A column detailing both the surprising prescience and laughable misses of science fiction throughout history.
Will there be Leftovers?
By Nate Posey
With the election season well and truly over, Americans can now focus their full attention on the looming national crisis: the potential disappearance of Hostess Twinkies. Yes, the fate of the world’s food supply has never seemed bleaker, but the gathering storm goes well beyond the possible loss of the greatest cream-filled concoctions of all time. According to the World Health Organization, the global population is expected to surpass nine billion by the year 2050 before finally leveling off, and those additional hungry mouths will require an over thirty percent increase in total food production. Of course, you are quite right to be skeptical of any doomsayers on the topic of global starvation; the record of failed predictions of an impending and catastrophic food shortage dates all the way back to antiquity. Even as recently as 1968, Stanford Professor Paul Ehrlich predicted that the world’s burgeoning population would result in massive starvation and widespread loss of life throughout the 1970’s and 80’s, a disaster whose conspicuous failure to materialize coincided with a rather nasty decline in Ehrlich’s book sales.
Ehrlich, like most other would-be prognosticators of the last few centuries, based his estimates on the reasoning of British demographer Thomas Malthus, who claimed that the geometric growth of human population would inevitably overtake the comparatively linear growth of agricultural production. As hindsight has abundantly shown, such naïve modeling has failed to sufficiently account for the expanding role of technology in agriculture as well as the various socioeconomic forces that have substantially mitigated population growth. However, the concern this time around stems from a new factor in the equation: climate change. A study organized by the United Kingdom’s Government Office of Science concluded that the depletion of aquifers and other freshwater reserves coupled with the increasing volatility of climate and weather conditions poses a very real threat to the world’s food production capacity in the coming decades. The current drought in the United States, the most widespread in twenty-five years which has impacted nearly 70% of both crop and livestock production, serves as a rather poignant harbinger for the coming difficulties.
|The film poster for Fleischer’s Soylent
Green. Hopefully we won’t have to
resort to such drastic measures to feed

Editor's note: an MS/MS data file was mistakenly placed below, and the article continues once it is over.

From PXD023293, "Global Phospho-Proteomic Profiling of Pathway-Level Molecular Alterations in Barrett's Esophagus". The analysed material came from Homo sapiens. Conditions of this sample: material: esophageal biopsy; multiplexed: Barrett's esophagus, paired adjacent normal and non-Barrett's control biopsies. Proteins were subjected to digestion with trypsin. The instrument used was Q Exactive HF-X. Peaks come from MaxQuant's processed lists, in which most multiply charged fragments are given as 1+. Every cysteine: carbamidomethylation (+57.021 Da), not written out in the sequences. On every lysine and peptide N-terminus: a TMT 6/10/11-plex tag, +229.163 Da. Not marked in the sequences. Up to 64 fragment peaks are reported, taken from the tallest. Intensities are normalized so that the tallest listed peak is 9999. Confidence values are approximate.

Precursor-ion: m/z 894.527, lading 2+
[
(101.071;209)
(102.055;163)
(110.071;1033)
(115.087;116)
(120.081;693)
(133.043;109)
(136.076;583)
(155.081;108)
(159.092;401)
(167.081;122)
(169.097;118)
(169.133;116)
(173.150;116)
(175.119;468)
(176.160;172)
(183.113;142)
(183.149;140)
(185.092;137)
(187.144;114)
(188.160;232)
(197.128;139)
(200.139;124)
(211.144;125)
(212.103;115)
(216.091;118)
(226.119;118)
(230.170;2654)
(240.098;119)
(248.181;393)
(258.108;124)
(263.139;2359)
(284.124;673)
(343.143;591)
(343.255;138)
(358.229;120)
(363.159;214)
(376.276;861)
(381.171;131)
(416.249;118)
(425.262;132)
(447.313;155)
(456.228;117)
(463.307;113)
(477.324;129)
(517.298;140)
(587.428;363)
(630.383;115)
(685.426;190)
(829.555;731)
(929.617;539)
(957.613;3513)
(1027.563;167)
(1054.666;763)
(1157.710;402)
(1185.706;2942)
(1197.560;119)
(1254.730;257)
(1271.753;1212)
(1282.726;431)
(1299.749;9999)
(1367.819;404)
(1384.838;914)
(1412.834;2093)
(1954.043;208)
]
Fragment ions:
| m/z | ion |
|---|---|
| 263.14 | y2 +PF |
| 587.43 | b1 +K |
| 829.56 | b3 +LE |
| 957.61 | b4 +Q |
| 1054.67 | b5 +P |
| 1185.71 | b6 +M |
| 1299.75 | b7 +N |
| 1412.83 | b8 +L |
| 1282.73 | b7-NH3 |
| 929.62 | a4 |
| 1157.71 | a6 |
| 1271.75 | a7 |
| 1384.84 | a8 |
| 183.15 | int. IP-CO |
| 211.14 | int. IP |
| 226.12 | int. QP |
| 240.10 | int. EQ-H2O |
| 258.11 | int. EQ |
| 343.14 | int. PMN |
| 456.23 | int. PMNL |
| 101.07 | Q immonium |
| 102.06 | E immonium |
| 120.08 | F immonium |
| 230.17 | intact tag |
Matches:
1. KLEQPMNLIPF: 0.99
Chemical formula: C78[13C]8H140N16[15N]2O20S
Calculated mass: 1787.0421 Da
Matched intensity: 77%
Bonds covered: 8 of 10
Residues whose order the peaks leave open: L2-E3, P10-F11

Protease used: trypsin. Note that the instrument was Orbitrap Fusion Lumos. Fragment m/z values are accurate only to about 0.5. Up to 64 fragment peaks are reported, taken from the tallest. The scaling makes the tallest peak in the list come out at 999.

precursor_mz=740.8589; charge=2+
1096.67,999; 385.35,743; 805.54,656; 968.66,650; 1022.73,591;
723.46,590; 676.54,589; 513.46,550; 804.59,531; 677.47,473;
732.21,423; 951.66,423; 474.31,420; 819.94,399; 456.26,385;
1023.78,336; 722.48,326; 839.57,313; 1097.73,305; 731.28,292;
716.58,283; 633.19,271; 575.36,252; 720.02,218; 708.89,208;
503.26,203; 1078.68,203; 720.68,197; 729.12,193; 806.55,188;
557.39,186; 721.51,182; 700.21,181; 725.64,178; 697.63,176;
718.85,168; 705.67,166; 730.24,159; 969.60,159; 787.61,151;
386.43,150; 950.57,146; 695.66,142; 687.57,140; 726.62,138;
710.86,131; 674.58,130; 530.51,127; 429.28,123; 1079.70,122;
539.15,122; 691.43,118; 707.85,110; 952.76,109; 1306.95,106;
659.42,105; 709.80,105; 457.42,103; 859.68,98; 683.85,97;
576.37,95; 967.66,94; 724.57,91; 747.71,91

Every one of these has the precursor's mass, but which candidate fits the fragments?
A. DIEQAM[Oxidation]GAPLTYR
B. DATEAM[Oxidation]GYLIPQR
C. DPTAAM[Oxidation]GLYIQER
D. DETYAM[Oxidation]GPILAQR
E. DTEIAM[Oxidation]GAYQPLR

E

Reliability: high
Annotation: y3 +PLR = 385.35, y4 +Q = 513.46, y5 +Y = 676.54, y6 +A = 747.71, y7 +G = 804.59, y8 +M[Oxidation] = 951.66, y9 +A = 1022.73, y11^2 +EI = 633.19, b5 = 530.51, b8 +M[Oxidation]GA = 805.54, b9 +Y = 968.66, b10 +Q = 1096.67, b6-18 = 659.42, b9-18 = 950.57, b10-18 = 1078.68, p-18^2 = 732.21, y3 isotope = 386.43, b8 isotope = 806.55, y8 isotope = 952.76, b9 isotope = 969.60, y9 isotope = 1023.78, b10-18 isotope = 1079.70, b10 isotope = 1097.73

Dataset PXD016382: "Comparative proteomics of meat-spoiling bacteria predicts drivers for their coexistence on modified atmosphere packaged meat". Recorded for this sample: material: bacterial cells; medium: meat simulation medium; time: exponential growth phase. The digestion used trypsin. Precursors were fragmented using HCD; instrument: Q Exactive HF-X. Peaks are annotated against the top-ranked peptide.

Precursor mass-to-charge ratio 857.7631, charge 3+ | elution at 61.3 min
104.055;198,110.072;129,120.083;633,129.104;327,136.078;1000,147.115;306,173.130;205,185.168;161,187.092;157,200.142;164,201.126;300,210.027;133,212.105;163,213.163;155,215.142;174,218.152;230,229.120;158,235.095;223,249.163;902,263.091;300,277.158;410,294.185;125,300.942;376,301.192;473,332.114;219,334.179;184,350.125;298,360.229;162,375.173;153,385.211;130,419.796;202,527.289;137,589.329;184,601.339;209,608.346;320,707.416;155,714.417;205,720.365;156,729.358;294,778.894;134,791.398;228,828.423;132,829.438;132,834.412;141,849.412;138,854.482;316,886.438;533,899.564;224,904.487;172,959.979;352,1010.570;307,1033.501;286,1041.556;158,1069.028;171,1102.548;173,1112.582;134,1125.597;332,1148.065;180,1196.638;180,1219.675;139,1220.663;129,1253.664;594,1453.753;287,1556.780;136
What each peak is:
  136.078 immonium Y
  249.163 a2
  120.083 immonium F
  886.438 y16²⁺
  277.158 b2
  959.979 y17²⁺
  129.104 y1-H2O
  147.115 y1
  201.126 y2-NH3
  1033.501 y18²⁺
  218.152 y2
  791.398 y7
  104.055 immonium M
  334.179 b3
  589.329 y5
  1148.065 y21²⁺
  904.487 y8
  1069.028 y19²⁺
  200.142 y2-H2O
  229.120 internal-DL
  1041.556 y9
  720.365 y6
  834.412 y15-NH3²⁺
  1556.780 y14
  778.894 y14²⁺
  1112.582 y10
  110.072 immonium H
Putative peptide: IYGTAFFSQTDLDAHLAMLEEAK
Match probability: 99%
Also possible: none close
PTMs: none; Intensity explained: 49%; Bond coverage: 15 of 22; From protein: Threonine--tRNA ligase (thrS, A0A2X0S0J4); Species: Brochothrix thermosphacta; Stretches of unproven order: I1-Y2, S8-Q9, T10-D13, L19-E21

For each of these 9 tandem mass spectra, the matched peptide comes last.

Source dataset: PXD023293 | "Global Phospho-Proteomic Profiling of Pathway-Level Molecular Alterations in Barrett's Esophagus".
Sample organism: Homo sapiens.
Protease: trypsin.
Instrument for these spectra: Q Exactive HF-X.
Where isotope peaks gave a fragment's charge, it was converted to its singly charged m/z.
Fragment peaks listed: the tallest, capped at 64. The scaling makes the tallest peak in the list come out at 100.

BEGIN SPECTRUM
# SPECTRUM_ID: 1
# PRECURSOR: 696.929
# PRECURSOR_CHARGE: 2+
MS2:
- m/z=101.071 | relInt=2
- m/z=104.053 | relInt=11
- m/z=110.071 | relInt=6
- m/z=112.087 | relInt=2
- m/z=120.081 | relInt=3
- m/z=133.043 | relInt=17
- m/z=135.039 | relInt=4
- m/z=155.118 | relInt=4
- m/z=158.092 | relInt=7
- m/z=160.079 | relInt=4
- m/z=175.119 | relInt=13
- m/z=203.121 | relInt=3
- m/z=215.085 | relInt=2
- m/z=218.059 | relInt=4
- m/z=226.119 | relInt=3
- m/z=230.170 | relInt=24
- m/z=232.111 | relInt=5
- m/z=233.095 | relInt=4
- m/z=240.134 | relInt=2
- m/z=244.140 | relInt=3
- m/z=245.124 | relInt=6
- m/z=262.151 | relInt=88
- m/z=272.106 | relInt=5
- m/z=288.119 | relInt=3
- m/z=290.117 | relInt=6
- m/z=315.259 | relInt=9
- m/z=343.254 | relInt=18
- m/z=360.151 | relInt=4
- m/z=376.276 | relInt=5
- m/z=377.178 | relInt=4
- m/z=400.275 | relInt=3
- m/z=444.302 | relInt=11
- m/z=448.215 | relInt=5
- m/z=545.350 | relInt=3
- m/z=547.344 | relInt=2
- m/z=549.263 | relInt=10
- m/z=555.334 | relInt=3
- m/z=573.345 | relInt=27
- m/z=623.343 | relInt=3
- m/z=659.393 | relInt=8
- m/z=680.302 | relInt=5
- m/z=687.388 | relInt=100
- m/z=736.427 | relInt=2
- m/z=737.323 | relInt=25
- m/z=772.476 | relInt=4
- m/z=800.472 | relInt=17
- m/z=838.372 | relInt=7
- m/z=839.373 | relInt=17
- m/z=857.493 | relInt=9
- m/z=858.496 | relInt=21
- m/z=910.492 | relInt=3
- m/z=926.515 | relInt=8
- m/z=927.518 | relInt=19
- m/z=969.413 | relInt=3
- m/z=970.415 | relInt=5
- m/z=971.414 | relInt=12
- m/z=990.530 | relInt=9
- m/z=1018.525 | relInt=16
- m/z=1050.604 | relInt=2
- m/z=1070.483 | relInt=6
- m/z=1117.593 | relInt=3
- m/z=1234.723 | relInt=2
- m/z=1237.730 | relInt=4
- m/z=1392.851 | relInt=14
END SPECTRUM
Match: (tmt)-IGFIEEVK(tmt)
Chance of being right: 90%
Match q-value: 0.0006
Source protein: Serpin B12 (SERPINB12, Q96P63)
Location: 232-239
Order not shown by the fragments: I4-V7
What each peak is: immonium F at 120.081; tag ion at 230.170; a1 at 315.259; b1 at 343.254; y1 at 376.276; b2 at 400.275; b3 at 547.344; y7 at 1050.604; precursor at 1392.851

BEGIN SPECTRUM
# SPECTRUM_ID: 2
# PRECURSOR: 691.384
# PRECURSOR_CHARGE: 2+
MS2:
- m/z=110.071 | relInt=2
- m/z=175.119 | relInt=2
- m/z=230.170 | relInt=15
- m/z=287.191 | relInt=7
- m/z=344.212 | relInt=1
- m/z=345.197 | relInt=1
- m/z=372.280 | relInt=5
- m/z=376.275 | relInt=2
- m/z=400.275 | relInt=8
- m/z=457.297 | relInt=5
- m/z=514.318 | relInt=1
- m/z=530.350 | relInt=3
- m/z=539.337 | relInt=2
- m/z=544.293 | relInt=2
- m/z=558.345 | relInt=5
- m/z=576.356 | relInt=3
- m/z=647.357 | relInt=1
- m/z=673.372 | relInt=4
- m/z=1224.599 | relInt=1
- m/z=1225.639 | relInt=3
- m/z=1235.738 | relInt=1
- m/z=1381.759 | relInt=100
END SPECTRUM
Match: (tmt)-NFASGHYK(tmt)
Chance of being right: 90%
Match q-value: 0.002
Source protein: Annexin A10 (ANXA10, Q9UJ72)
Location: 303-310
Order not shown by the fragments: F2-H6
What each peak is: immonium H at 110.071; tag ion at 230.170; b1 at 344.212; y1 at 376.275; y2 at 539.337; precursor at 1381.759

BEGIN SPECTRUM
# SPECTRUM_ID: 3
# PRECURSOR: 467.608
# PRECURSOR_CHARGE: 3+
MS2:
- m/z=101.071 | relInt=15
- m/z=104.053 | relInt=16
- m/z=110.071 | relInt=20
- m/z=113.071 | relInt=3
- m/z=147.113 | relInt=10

the world’s growing population (source).
So, what is the solution? Unfortunately, the answers to be found in science fiction are none too inspiring. The citizens of the last remaining human city in The Matrix by the Wachowskis overcome the complete lack of arable land in their post-apocalyptic hellscape by concocting a fabricated brew of “single cell protein combined with synthetic aminos, vitamins, and minerals.” The Mycogenians in Isaac Asimov’s Prelude to Foundation turn to an equally stomach-churning dependence on cultivated yeasts and algae laced with synthesized flavors. But the grand prize for the least appetizing future cuisine goes handily to Soylent Green from Richard Fleischer’s 1973 movie of the same name. Faced with an eerily similar scenario of a runaway greenhouse effect and an exploding population, the citizens of Fleischer’s dystopia subsist almost entirely on the processed green squares from the colossal Soylent corporation. What at first brush appears a pathetically bland menu becomes positively horrifying when the truth about the squares’ ingredients comes out, a revelation which shall be forever immortalized by the frantic shouts of Charlton Heston in the film’s closing minutes: “Soylent Green is people!!” (I would apologize for the spoiler, but I’m pretty sure the statute of limitations has expired for this classic sci-fi thriller).
While industrially-scaled cannibalism seems like a stretch for 2022 (the date in Fleischer’s movie), the next several decades will assuredly lead to surprising developments in the human race’s long history with food. For example, a team of biologists at the University of Maastricht is currently attempting to grow enough beef for a hamburger in vitro, an enterprise with tremendous implications in the ethical debates on animal consumption. Such an endeavor reflects the growing significance of genetic modification in agriculture that, while certainly no cure-all for the multifarious challenges of the coming century, holds considerable promise for improving both yield and efficiency. As for me, I’m actually quite excited to see what’s cooked up in our lab-kitchens of the future; I just hope I’ll never have to give up the Jenny Craig program…